The fact is Americans, who want to smoke pot, can buy it and smoke it, even in states where the use of pot has not been legalized.  The only exception would be those who would like to “hit the pipe,” but can’t because of anti-drug rules in their workplace.  The question of whether businesses have the right to restrict employees from using legal substances is a topic for another blog and another show.

I am not promoting the use of marijuana or any other drugs, but I do think it’s time for Americans to pressure the government, and that means YOUR elected officials who are not addressing this issue, to elevate common sense above long-standing traditions in this country.  We seem to be a nation so resistant to change that we cling to ideas and policies that are completely outdated.  Change is the basis of everything.

(BTW – I don’t smoke pot and would not start, if pot became legal.  My opinion is consistent with my opinion on many other issues and is not personal.)
 (4) Comments
Tags :  
Topics: Politics
Locations: ColoradoWashington
People: Obama

Scoot Blog: Is society growing less tolerate of kids- or their parents?
There is an increase in ‘kid-free’ zones in society?  Is it because, as a society, we like kids less today, or is it because, as a society, we have become less tolerant of the parents who don’t control their kids?    

A Houston restaurant, La Fisheria, has just adopted a new policy about children – children under 8-years-old are not welcome after 7:00 pm.  Roy’s Public House, a once family-friendly restaurant in Toronto, Canada, has now declared the restaurant an “adult space.”  Only well-mannered kids are welcome and no disruptions will be allowed.  Some local parents threatened a boycott.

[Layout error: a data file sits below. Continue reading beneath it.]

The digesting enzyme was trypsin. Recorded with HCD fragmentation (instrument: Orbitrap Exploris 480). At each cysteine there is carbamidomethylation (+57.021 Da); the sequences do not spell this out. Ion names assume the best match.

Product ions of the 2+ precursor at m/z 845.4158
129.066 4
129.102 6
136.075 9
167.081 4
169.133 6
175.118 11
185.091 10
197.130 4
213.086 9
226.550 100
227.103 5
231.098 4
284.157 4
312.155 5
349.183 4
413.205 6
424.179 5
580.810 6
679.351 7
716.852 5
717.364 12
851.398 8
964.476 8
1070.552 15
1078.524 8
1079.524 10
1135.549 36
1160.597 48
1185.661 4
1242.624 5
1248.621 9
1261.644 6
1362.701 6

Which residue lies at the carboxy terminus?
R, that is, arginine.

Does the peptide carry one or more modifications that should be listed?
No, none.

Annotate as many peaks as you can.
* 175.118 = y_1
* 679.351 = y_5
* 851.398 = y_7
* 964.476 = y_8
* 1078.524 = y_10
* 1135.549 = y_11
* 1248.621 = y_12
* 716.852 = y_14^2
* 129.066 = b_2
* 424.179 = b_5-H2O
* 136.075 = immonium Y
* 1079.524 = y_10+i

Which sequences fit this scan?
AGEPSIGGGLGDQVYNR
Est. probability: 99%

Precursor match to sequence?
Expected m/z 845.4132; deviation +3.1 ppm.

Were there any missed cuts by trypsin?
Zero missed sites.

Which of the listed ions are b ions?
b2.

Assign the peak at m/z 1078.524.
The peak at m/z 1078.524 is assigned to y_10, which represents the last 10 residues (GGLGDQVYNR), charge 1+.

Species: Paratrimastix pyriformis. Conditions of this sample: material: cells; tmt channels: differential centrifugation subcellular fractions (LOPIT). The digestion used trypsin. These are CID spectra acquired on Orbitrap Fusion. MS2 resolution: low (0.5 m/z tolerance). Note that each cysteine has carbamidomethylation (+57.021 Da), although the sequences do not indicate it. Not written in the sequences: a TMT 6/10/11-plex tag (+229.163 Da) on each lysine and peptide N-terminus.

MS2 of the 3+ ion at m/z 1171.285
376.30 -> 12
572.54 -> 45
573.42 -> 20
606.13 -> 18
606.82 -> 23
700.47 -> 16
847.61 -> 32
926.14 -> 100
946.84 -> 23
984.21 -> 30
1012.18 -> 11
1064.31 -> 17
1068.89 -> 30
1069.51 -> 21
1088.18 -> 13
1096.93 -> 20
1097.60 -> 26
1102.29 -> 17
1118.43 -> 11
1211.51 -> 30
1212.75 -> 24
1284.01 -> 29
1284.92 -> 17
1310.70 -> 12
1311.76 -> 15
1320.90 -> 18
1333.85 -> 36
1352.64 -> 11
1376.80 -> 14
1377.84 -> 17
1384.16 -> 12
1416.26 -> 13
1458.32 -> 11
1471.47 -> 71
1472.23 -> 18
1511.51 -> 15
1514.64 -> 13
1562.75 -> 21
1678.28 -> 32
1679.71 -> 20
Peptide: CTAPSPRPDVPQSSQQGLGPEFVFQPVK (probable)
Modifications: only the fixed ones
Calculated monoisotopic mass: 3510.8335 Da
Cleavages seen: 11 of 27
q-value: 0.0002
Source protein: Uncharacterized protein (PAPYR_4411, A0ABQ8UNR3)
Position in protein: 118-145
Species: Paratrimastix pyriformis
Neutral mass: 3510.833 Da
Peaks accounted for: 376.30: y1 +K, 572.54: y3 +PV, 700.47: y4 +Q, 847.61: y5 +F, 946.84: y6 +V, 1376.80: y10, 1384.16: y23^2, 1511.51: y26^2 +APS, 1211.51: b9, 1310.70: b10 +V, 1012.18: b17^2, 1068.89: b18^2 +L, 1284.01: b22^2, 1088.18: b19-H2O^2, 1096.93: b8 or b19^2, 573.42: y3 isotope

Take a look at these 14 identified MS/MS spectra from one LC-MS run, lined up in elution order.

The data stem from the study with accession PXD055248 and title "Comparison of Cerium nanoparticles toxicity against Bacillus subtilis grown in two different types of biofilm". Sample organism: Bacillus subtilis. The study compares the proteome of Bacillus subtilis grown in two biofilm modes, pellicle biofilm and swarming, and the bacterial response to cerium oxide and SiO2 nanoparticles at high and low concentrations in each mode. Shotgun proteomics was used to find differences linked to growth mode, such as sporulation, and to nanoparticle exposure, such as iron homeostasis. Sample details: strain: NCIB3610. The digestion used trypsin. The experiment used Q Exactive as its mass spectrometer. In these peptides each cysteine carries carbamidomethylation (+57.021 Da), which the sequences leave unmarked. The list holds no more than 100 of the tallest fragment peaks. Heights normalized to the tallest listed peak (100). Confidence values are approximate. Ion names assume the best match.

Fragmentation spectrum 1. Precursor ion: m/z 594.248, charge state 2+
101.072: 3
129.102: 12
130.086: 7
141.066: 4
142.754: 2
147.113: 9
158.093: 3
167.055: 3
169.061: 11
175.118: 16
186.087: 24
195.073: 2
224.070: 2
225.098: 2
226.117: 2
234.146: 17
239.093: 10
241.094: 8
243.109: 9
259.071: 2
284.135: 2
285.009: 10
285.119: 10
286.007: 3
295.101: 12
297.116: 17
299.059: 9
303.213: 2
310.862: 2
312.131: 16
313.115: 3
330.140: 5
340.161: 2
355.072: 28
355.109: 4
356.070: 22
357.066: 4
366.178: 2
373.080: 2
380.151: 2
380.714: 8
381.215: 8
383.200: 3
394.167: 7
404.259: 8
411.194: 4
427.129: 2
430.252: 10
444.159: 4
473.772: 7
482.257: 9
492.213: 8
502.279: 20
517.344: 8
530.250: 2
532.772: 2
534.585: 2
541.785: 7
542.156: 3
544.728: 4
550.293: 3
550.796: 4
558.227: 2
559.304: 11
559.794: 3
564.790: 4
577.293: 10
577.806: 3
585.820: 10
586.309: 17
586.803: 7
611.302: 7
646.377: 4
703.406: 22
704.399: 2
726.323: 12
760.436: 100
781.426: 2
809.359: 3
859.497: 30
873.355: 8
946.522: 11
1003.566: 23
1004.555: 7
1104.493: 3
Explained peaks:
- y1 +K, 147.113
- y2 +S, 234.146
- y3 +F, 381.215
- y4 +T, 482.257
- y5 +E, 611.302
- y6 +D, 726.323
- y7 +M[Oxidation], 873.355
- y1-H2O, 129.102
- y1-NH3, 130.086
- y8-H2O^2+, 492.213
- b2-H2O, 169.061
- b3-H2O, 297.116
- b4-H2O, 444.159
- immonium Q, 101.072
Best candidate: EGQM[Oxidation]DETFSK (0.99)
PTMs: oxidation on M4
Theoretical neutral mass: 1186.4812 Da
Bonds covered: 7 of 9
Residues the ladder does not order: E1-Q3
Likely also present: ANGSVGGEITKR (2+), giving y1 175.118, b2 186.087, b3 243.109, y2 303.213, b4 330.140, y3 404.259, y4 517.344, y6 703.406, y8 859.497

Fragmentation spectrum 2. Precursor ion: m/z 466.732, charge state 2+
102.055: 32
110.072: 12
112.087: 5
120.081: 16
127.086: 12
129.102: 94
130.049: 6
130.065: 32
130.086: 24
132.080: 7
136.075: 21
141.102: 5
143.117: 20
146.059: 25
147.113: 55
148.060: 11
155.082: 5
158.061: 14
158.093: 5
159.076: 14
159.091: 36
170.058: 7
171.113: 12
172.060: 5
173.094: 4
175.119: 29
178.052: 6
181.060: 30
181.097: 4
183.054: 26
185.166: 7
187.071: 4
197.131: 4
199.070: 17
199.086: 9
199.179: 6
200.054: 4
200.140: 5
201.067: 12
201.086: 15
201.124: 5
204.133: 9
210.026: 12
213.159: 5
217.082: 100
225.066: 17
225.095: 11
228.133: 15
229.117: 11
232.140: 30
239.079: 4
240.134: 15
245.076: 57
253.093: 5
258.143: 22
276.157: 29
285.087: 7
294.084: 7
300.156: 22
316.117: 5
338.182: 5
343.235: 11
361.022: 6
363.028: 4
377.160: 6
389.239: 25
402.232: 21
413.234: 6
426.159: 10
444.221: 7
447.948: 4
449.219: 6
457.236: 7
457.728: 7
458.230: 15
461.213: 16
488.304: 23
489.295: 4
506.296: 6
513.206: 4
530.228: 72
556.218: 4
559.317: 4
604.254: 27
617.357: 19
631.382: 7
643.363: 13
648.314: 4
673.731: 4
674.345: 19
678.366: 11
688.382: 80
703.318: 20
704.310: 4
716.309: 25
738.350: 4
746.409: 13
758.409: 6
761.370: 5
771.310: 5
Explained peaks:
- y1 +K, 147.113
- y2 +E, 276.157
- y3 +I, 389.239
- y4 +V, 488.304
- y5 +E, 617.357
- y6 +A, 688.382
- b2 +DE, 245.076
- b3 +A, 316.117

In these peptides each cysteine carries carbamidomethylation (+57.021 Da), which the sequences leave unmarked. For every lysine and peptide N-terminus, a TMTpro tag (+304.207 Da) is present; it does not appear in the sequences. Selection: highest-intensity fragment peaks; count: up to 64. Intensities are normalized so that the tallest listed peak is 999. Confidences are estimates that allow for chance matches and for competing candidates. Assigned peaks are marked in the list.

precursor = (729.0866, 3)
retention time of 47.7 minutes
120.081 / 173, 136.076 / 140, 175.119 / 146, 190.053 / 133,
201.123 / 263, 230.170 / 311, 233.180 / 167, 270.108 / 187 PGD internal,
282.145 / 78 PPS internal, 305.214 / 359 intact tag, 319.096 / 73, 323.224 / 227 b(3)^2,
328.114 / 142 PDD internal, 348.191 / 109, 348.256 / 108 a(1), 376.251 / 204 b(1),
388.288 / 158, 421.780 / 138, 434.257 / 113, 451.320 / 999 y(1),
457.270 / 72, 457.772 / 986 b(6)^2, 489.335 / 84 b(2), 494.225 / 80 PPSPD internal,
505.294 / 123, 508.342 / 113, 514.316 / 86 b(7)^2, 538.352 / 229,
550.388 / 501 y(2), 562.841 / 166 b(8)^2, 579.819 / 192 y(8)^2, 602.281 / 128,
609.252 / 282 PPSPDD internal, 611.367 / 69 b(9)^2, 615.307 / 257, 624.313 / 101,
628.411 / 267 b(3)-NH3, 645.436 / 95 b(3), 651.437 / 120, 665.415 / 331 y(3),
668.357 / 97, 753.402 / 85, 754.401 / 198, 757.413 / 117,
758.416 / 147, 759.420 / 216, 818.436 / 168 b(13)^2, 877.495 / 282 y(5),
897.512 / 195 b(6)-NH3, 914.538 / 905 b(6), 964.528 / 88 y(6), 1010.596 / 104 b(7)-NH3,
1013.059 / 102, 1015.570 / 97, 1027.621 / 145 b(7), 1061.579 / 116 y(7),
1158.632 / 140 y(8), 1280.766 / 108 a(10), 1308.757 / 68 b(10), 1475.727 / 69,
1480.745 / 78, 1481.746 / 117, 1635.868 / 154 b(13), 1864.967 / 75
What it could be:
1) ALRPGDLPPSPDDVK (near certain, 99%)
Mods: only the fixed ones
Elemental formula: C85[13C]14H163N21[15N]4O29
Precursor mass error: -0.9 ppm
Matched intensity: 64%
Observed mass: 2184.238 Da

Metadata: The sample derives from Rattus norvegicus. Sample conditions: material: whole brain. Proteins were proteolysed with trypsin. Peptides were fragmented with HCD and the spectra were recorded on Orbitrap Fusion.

The no-frills air carrier, Air Asia, adopted a ‘child-free’ zone on long flights. Children under 12 are not allowed in the first 7 rows of the economy section, which is separated by bathrooms and curtains.  Malaysia Airlines bans children under 12 from the upper-deck economy section on its new Airbus 380.

In Toronto, Cineplex announced the inclusion of an ‘adult space’ in its upscale theaters.  At the posh Canal Place Theaters in New Orleans, no one under 18 is allowed at any time.  With roomier seating and a full food, cocktail and wine menu, the age limit is obviously also part of a plan to maintain an adult atmosphere for movie-goers.

While many parents denounce the idea of ‘kid-free’ zones in public settings and stand by their right to bring their children anywhere, it seems that this growing ‘kids-free’ trend is more about parents than it is about kids.  We have all seen children misbehaving and causing disruptions in restaurants, grocery stores and on planes and with their parents appearing to be unable to control their children.